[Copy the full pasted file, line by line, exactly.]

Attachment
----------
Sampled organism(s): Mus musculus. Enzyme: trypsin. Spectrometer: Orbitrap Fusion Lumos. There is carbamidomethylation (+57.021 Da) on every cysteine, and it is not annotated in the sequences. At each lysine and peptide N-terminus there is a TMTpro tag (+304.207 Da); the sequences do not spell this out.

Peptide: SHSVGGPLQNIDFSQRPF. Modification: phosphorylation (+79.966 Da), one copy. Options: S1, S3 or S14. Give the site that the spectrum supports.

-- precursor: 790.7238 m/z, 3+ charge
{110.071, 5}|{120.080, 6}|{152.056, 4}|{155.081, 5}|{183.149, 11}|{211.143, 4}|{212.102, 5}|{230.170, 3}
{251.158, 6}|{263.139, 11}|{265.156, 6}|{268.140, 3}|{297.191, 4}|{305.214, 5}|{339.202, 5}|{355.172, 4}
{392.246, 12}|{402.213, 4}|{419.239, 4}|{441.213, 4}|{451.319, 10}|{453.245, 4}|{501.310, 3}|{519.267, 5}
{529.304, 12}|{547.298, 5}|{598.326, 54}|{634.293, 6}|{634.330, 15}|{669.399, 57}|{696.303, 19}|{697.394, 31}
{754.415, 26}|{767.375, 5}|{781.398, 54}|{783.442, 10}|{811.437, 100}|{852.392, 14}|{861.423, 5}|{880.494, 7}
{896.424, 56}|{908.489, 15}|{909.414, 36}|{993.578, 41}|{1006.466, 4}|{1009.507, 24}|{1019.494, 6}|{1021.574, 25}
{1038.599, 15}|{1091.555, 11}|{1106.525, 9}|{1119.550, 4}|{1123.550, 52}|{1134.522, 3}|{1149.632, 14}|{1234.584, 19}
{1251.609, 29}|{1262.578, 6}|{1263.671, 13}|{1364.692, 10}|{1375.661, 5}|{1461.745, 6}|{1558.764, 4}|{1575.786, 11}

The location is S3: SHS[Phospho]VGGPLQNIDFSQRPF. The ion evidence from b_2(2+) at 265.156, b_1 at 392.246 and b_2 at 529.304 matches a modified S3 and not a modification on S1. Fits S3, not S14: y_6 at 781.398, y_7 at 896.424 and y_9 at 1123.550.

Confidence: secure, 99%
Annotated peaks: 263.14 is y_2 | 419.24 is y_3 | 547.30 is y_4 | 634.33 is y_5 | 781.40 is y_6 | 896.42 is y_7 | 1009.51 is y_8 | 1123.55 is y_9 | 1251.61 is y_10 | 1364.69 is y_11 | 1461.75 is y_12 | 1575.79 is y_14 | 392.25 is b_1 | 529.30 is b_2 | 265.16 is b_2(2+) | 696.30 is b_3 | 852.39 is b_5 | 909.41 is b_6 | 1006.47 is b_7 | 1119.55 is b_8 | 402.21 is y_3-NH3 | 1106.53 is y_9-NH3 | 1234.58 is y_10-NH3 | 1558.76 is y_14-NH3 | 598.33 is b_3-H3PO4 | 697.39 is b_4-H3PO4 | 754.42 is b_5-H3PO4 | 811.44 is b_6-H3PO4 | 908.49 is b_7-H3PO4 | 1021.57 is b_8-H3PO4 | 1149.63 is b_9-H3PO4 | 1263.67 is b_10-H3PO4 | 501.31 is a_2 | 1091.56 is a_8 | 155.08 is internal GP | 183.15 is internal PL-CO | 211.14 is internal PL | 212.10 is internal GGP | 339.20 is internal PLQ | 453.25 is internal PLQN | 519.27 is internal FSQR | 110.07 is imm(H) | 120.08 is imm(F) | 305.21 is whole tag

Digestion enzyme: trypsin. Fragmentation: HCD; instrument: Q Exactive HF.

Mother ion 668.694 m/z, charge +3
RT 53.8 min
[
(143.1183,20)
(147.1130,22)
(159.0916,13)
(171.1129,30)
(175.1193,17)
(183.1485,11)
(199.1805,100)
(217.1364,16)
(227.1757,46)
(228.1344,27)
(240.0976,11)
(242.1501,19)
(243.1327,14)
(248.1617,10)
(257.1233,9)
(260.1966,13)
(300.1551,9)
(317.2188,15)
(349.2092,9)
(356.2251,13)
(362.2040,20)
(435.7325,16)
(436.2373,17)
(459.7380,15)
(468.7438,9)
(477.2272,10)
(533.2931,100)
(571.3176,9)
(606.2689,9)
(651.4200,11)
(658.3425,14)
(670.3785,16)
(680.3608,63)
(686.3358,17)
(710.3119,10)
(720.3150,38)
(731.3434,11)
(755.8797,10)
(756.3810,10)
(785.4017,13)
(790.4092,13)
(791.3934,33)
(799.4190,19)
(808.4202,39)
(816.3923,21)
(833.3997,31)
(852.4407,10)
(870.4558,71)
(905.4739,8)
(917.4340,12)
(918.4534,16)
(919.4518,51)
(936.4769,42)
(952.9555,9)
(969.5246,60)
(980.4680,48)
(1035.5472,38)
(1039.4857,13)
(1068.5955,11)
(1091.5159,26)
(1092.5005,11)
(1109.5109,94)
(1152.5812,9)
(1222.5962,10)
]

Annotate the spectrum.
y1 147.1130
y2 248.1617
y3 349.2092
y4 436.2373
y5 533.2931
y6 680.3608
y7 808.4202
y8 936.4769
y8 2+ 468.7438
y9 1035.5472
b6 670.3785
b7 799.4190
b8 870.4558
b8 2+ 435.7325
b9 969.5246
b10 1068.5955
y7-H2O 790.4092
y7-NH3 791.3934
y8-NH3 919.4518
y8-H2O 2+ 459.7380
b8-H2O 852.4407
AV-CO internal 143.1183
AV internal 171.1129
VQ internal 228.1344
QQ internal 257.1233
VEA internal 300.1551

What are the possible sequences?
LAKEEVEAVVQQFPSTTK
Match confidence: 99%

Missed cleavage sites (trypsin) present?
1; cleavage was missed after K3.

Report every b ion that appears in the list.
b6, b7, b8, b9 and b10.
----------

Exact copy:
Sampled organism(s): Mus musculus. Enzyme: trypsin. Spectrometer: Orbitrap Fusion Lumos. There is carbamidomethylation (+57.021 Da) on every cysteine, and it is not annotated in the sequences. At each lysine and peptide N-terminus there is a TMTpro tag (+304.207 Da); the sequences do not spell this out.

Peptide: SHSVGGPLQNIDFSQRPF. Modification: phosphorylation (+79.966 Da), one copy. Options: S1, S3 or S14. Give the site that the spectrum supports.

-- precursor: 790.7238 m/z, 3+ charge
{110.071, 5}|{120.080, 6}|{152.056, 4}|{155.081, 5}|{183.149, 11}|{211.143, 4}|{212.102, 5}|{230.170, 3}
{251.158, 6}|{263.139, 11}|{265.156, 6}|{268.140, 3}|{297.191, 4}|{305.214, 5}|{339.202, 5}|{355.172, 4}
{392.246, 12}|{402.213, 4}|{419.239, 4}|{441.213, 4}|{451.319, 10}|{453.245, 4}|{501.310, 3}|{519.267, 5}
{529.304, 12}|{547.298, 5}|{598.326, 54}|{634.293, 6}|{634.330, 15}|{669.399, 57}|{696.303, 19}|{697.394, 31}
{754.415, 26}|{767.375, 5}|{781.398, 54}|{783.442, 10}|{811.437, 100}|{852.392, 14}|{861.423, 5}|{880.494, 7}
{896.424, 56}|{908.489, 15}|{909.414, 36}|{993.578, 41}|{1006.466, 4}|{1009.507, 24}|{1019.494, 6}|{1021.574, 25}
{1038.599, 15}|{1091.555, 11}|{1106.525, 9}|{1119.550, 4}|{1123.550, 52}|{1134.522, 3}|{1149.632, 14}|{1234.584, 19}
{1251.609, 29}|{1262.578, 6}|{1263.671, 13}|{1364.692, 10}|{1375.661, 5}|{1461.745, 6}|{1558.764, 4}|{1575.786, 11}

The location is S3: SHS[Phospho]VGGPLQNIDFSQRPF. The ion evidence from b_2(2+) at 265.156, b_1 at 392.246 and b_2 at 529.304 matches a modified S3 and not a modification on S1. Fits S3, not S14: y_6 at 781.398, y_7 at 896.424 and y_9 at 1123.550.

Confidence: secure, 99%
Annotated peaks: 263.14 is y_2 | 419.24 is y_3 | 547.30 is y_4 | 634.33 is y_5 | 781.40 is y_6 | 896.42 is y_7 | 1009.51 is y_8 | 1123.55 is y_9 | 1251.61 is y_10 | 1364.69 is y_11 | 1461.75 is y_12 | 1575.79 is y_14 | 392.25 is b_1 | 529.30 is b_2 | 265.16 is b_2(2+) | 696.30 is b_3 | 852.39 is b_5 | 909.41 is b_6 | 1006.47 is b_7 | 1119.55 is b_8 | 402.21 is y_3-NH3 | 1106.53 is y_9-NH3 | 1234.58 is y_10-NH3 | 1558.76 is y_14-NH3 | 598.33 is b_3-H3PO4 | 697.39 is b_4-H3PO4 | 754.42 is b_5-H3PO4 | 811.44 is b_6-H3PO4 | 908.49 is b_7-H3PO4 | 1021.57 is b_8-H3PO4 | 1149.63 is b_9-H3PO4 | 1263.67 is b_10-H3PO4 | 501.31 is a_2 | 1091.56 is a_8 | 155.08 is internal GP | 183.15 is internal PL-CO | 211.14 is internal PL | 212.10 is internal GGP | 339.20 is internal PLQ | 453.25 is internal PLQN | 519.27 is internal FSQR | 110.07 is imm(H) | 120.08 is imm(F) | 305.21 is whole tag

Digestion enzyme: trypsin. Fragmentation: HCD; instrument: Q Exactive HF.

Mother ion 668.694 m/z, charge +3
RT 53.8 min
[
(143.1183,20)
(147.1130,22)
(159.0916,13)
(171.1129,30)
(175.1193,17)
(183.1485,11)
(199.1805,100)
(217.1364,16)
(227.1757,46)
(228.1344,27)
(240.0976,11)
(242.1501,19)
(243.1327,14)
(248.1617,10)
(257.1233,9)
(260.1966,13)
(300.1551,9)
(317.2188,15)
(349.2092,9)
(356.2251,13)
(362.2040,20)
(435.7325,16)
(436.2373,17)
(459.7380,15)
(468.7438,9)
(477.2272,10)
(533.2931,100)
(571.3176,9)
(606.2689,9)
(651.4200,11)
(658.3425,14)
(670.3785,16)
(680.3608,63)
(686.3358,17)
(710.3119,10)
(720.3150,38)
(731.3434,11)
(755.8797,10)
(756.3810,10)
(785.4017,13)
(790.4092,13)
(791.3934,33)
(799.4190,19)
(808.4202,39)
(816.3923,21)
(833.3997,31)
(852.4407,10)
(870.4558,71)
(905.4739,8)
(917.4340,12)
(918.4534,16)
(919.4518,51)
(936.4769,42)
(952.9555,9)
(969.5246,60)
(980.4680,48)
(1035.5472,38)
(1039.4857,13)
(1068.5955,11)
(1091.5159,26)
(1092.5005,11)
(1109.5109,94)
(1152.5812,9)
(1222.5962,10)
]

Annotate the spectrum.
y1 147.1130
y2 248.1617
y3 349.2092
y4 436.2373
y5 533.2931
y6 680.3608
y7 808.4202
y8 936.4769
y8 2+ 468.7438
y9 1035.5472
b6 670.3785
b7 799.4190
b8 870.4558
b8 2+ 435.7325
b9 969.5246
b10 1068.5955
y7-H2O 790.4092
y7-NH3 791.3934
y8-NH3 919.4518
y8-H2O 2+ 459.7380
b8-H2O 852.4407
AV-CO internal 143.1183
AV internal 171.1129
VQ internal 228.1344
QQ internal 257.1233
VEA internal 300.1551

What are the possible sequences?
LAKEEVEAVVQQFPSTTK
Match confidence: 99%

Missed cleavage sites (trypsin) present?
1; cleavage was missed after K3.

Report every b ion that appears in the list.
b6, b7, b8, b9 and b10.